Published October 27, 2011
The mere mortals among us may think that if our job allowed us to creatively play for millions of dollars a year, we'd be all too happy to spend our nonworking time relaxing on the beach in St. Tropez after sailing there on a private yacht. But in the spirit of entrepreneurship, many celebrities take their time off from making oodles of money to start new businesses -- thereby making even more money! Here are some of the celebs who, through hard work and the ability to capitalize on an already-famous name, have turned their millions into millions more.
Celebrity: Justin Timberlake
Second job: All-around mogul
The deets: At this point, it's hard to envision an enterprise this former Mouseketeer couldn't excel at. While successfully branching from music to acting with Emmy-nominated turns in Saturday Night Live's digital videos and Oscar buzz for his role in "The Social Network," Timberlake has had equal success as an entrepreneur. In 2005, he and a childhood friend founded the William Rast fashion brand, a salute to "American denim heritage and biker culture," with retail income later estimated by Forbes at $50 million per year. He's also launched, or put his name behind, a brand of tequila, a golf course, a New York City barbecue restaurant and a record label, before earlier this year taking on what might prove to be his greatest challenge yet: trying to bring cool back to MySpace, purchased in June by a group of investors, including Timberlake, for a paltry $35 million.
Celebrity: Gwyneth Paltrow
Second job: Lifestyle guru
The deets: If you follow any blogs that skewer celebrities, you've surely enjoyed a joke or two at the expense of Goop, the lifestyle website founded by Paltrow that imparts the Oscar-winner's wisdom on how to live and what to buy. But while Goop has been reamed across the blogosphere for occasionally advocating a lifestyle beyond the reach of most -- for the average mom, a $495 blazer is not a "spring basic" -- the site reportedly has more than150,000 subscribers, which Paltrow has recently begun capitalizing on. Her cookbook "My Father's Daughter," released this past April, became a New York Times best-seller, and no less than Martha Stewart wondered on Twitter if Paltrow was about to follow in her own profitable footsteps. Paltrow says the site is but the beginning of a 10-year plan. So far, she seems right on track.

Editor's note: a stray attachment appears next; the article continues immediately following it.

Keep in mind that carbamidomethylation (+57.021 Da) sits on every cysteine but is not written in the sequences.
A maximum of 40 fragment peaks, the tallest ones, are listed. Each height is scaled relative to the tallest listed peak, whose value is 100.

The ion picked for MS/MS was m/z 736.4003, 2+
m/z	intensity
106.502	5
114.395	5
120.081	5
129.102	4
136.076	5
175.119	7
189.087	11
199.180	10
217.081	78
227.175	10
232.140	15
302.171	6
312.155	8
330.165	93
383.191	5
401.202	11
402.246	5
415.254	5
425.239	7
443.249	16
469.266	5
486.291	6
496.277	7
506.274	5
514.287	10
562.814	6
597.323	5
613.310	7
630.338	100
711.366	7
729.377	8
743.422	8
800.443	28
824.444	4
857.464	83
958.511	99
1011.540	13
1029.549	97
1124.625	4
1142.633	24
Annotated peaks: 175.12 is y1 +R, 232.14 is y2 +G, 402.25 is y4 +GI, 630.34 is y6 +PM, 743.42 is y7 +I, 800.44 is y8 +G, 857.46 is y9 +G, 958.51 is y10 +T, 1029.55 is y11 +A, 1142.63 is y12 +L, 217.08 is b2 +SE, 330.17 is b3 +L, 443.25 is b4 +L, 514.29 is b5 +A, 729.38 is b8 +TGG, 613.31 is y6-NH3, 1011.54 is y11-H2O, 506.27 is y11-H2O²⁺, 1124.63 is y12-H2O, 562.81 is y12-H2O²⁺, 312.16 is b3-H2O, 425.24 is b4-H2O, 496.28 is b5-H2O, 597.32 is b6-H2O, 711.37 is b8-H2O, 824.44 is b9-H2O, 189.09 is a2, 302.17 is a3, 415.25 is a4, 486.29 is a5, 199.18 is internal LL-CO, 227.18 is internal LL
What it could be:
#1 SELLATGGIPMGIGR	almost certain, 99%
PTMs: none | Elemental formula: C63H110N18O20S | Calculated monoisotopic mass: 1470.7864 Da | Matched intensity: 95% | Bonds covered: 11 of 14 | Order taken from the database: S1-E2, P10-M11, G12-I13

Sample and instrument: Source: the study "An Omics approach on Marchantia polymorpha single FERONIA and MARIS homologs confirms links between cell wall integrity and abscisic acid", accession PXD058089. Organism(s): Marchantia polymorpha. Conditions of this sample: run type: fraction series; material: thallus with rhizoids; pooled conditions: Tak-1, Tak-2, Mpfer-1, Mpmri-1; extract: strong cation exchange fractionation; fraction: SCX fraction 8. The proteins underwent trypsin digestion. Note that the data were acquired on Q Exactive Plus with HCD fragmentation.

Celebrity: Bono and The Edge (from U2)
Second job: Hotelier
The deets: Record a platinum album. Save Africa. Leave a chocolate on your pillow? Seems like U2's Bono doesn't feel busy enough touring arenas worldwide and regularly meeting with world leaders, so he took up a second job. Along with bandmate The Edge, he bought a hotel as well. The pair own The Clarence, a "premiere boutique hotel" along Dublin's River Liffey, which was built in 1852 and had fallen into disrepair by the 1970s. It attracted struggling artists and musicians, such as the not-yet-famous pair of Irish rockers. In 1992, they purchased the hotel and transformed it from two-star accommodations to five-star ones. But being businessmen doesn't mean they forgot their roots, as they proved by supporting their business the best way they know how -- by giving an intimate public performance of hits such as "Beautiful Day" and others on the hotel's roof.
Celebrity: Gwen Stefani
Second job: All-around mogul
The deets: As a singer, Stefani was always known to be fashion-forward, and it was little surprise when in 2004 she launched a fashion line called L.A.M.B. (an acronym for her solo album, "Love. Angel. Music. Baby."). But if the line's existence was no shock, its astounding success was. The brand caught on with fans and fellow celebrities alike, hitting almost 300 stores and by 2007 was approaching sales of $90 million per year. Stefani has expanded her offerings to include fragrances, bags and shoes, and she recently paired with Target for an affordable kids' fashion line called Harajuku Mini, which launches in November.